Previous Projects

Early Modern English Witness Depositions

Professor Merja Kytö, Assistant Professor Peter J. Grund (University of Kansas) and Dr Terry Walker (Mid-Sweden University) are completing a three-year Swedish Research Council (Vetenskapsrådet) funded project on an electronic text edition of Early Modern English witness depositions. The project will result in the publication of a monograph entitled Testifying to the Language and Life in Early Modern England. Including a CD Containing An Electronic Text Edition of Depositions 1560-1760 (ETED) (John Benjamins, May 2011). ETED combines modern corpus linguistic methodology and editorial theory and offers access to faithful transcriptions of 905 depositions drawn from manuscripts collected from the North, South, East and West of England, and the London area. The depositions total c. 267,000 words and cover testimony by men and women of different ages and walks of life. The material is included on the CD in five electronic formats (XML, resolved XML, HTML, TXT and PDF). ETED Presenter, a data retrieval program, and a number of support files add to the usability of the material. In the book, the editors provide a socio-historical and legal background to the material, and discuss the language of depositions and the characteristics of the genre.

Colloquialization in Late Modern English

Erik Smitterberg received a five-year (2009-2013) Research Fellowship from the Royal Swedish Academy of Letters, History and Antiquities (Kungl. Vitterhets Historie och Antikvitets Akademien) for his project on colloquialization phenomena in Late Modern English (see Late Modern English (1700–1900) is a period in English Historical Linguistics that has become increasingly topical in recent years. Smitterberg’s project concerns three central aspects of research on Late Modern English: corpus compilation, the interaction of speech and writing, and socio-historical linguistics. Smitterberg investigates the extent to which some written genres were increasingly influenced by norms for contemporary speech during the 19th century, leading to a “colloquialization” of parts of the written language. The project includes the compilation of a corpus of newspaper texts from the early and late 19th century. The project aims at the publication of a monograph on colloquialization in Late Modern English and a publicly available corpus of 19th-century newspaper English.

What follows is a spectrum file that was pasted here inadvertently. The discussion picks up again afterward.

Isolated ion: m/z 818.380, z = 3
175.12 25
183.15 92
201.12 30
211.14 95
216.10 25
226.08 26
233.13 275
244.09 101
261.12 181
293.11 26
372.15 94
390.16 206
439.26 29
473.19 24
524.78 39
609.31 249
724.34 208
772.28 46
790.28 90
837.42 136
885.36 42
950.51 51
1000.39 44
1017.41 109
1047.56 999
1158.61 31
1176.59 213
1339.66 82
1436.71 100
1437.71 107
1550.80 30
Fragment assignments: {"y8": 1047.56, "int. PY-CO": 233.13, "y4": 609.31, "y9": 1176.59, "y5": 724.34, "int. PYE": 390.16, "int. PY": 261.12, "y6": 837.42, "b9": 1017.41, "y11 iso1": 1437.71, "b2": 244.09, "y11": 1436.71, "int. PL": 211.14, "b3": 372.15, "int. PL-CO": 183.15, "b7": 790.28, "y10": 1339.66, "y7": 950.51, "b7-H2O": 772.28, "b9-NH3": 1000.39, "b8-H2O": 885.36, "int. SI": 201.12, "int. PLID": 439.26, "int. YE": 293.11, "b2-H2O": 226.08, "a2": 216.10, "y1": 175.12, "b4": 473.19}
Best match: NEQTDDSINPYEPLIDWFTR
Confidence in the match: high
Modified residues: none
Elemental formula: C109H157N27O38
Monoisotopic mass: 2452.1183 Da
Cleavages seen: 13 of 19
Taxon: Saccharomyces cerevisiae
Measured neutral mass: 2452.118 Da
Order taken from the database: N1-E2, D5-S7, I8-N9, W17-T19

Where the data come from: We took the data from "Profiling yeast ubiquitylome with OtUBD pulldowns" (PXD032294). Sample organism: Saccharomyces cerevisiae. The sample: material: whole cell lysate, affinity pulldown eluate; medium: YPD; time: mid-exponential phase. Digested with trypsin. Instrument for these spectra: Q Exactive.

Exploring Spoken Interaction of the Early Modern English Period

Professor Merja Kytö and Dr Jonathan Culpeper (Lancaster University) launched A Corpus of English Dialogues 1560-1760 (CED) as part of the project “Exploring spoken interaction of the Early Modern English period” in international distribution in 2006. In addition to the project leaders, a number of researchers at the two universities participated in the project, including Dawn Archer and Michi Shiima (Lancaster) and Terry Walker and Mattias Jacobson (Uppsala). The project received several grants from funding agencies in Sweden (Swedish Research Council / Vetenskapsrådet) and in the United Kingdom (Arts and Humanities Research Board, British Council) and has so far resulted in the publication of a number of monographs and articles (1997-2010).